'13 Reasons Why' season 2: Local psychologist weighs in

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"13 Reasons Why,” the Netflix series about teen bullying and suicide, is back for a second season.

Though fictional, the show is an intense and realistic storyline with subjects that are often tough for adults to talk about, let alone kids.

The second season includes a school shooting, and that has many people concerned about how to talk to their kids about the show.

“It left me feeling pretty bad, to say the least,” said Taylor Harrison, lead volunteer for Oregon Youth Line, a youth crisis and support service.

After the Netflix original series “13 Reasons Why” debuted last year, it left some teens and their parents feeling the suicide storyline had gone too far.

It’s about a girl named Hannah, a teenager who commits suicide, who leaves a series of tapes that explain why she made the tragic choice.

“Those who might be in a more risky situation, or a frame of mind, it definitely could be a lot more intense for them,” Harrison said.

Youth Line has a team of 85 volunteers who provide support for teens, by teens.

Harrison says it’s important to keep talking about tough subjects, especially now, as the second season of "13 Reasons Why" releases Friday.

“Not shying away from the subject matter, because it’s scary or intense,” he said.

“One of the things I think this season we’ll have to deal with is—do they go too far when they start addressing, not only do we have suicides, but we have school shootings, and rape and sexual assault, and at some point you become a slasher movie and it becomes a parody,” Dr. Robin Henderson, chief executive of behavioral health for Providence Medical Group, said.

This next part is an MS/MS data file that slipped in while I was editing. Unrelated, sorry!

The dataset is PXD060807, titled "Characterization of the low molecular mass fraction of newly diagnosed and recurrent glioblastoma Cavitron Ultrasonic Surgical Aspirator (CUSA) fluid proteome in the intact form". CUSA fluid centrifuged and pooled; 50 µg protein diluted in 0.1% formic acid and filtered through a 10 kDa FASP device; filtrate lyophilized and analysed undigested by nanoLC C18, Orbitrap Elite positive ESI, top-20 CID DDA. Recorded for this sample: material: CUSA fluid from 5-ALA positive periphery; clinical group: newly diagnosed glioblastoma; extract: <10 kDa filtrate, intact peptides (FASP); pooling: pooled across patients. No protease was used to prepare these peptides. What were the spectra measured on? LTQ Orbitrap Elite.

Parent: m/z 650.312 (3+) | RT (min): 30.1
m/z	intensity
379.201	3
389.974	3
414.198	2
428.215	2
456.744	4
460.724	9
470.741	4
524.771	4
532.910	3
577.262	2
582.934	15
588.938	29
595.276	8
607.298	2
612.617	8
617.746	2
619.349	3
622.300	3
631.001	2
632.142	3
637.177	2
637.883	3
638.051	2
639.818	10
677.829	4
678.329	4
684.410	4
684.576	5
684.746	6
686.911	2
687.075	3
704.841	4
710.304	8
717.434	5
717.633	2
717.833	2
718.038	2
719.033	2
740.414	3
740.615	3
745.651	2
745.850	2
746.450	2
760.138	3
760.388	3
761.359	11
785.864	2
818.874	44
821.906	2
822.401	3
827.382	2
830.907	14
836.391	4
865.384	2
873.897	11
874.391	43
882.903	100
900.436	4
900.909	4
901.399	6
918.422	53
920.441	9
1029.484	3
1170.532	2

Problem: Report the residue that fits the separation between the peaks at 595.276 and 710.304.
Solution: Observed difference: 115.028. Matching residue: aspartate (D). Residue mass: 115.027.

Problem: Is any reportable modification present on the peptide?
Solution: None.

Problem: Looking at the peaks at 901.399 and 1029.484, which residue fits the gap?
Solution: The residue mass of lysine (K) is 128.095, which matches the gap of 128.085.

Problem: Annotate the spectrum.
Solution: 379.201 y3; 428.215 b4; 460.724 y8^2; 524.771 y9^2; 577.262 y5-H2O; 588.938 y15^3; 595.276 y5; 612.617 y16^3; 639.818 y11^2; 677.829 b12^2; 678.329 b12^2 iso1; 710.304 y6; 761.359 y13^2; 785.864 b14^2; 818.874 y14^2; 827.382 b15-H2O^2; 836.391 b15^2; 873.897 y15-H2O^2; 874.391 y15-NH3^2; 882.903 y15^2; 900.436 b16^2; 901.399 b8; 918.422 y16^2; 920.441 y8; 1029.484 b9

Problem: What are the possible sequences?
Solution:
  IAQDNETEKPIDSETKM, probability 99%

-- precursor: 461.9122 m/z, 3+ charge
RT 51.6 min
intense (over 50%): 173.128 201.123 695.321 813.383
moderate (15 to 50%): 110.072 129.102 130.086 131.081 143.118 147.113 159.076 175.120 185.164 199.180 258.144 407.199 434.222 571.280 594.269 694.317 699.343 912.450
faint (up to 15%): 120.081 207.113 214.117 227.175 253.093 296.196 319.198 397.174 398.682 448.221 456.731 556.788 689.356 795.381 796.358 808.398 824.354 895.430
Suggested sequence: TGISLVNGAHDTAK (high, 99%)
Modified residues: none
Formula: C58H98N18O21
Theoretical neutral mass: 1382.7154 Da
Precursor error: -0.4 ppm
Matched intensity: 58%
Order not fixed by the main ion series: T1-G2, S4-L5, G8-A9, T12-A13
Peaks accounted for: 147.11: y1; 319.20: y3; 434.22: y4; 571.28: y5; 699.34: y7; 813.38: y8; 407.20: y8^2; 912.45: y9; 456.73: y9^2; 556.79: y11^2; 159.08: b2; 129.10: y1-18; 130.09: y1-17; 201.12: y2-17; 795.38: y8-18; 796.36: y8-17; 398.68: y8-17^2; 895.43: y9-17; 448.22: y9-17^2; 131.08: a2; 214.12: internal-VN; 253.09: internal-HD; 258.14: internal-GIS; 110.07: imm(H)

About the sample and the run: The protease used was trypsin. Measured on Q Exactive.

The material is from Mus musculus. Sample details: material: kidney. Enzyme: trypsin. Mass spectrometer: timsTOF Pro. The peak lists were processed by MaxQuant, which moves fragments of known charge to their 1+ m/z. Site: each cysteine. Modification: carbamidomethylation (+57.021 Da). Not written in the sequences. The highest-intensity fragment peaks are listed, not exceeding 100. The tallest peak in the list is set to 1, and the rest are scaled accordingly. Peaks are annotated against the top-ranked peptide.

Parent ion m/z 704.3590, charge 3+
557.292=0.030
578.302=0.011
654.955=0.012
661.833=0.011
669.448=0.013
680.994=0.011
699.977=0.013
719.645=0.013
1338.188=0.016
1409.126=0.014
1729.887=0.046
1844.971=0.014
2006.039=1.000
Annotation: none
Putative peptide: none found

Henderson says, as a parent herself, giving children permission to watch or not watch the show is critical.

“Boycotting is much like saying, ‘You know, we’re gonna boycott social media,’ It’s not gonna happen," Henderson said. "If they want to watch it, they’re gonna find a way to watch it."

For Henderson, the show hits close to home. Her son’s close friend attempted suicide. She knows other parents and kids feel the same.

People who work at Youth Line say it’s important to recognize how the show makes a person feel after watching it. As for parents, knowing if their child is struggling already is important because seeing graphic scenes is likely to trigger them.

“The methods and graphically-imposed images that they showed of her suicide, that’s real-life relatable horror and that probably made a lot of people feel uncomfortable,” Henderson said.

Henderson says Providence St. Vincent Medical Center in Portland has seen more than 80 young people for suicidal thoughts this year. She says the numbers are rapidly increasing, as that’s 200 more young people than last year.The American Foundation for Suicide Prevention provides a tip sheet on their website with discussion points for parents to talk with their teens about the show.Copyright 2018 KPTV-KPDX Broadcasting Corporation. All rights reserved.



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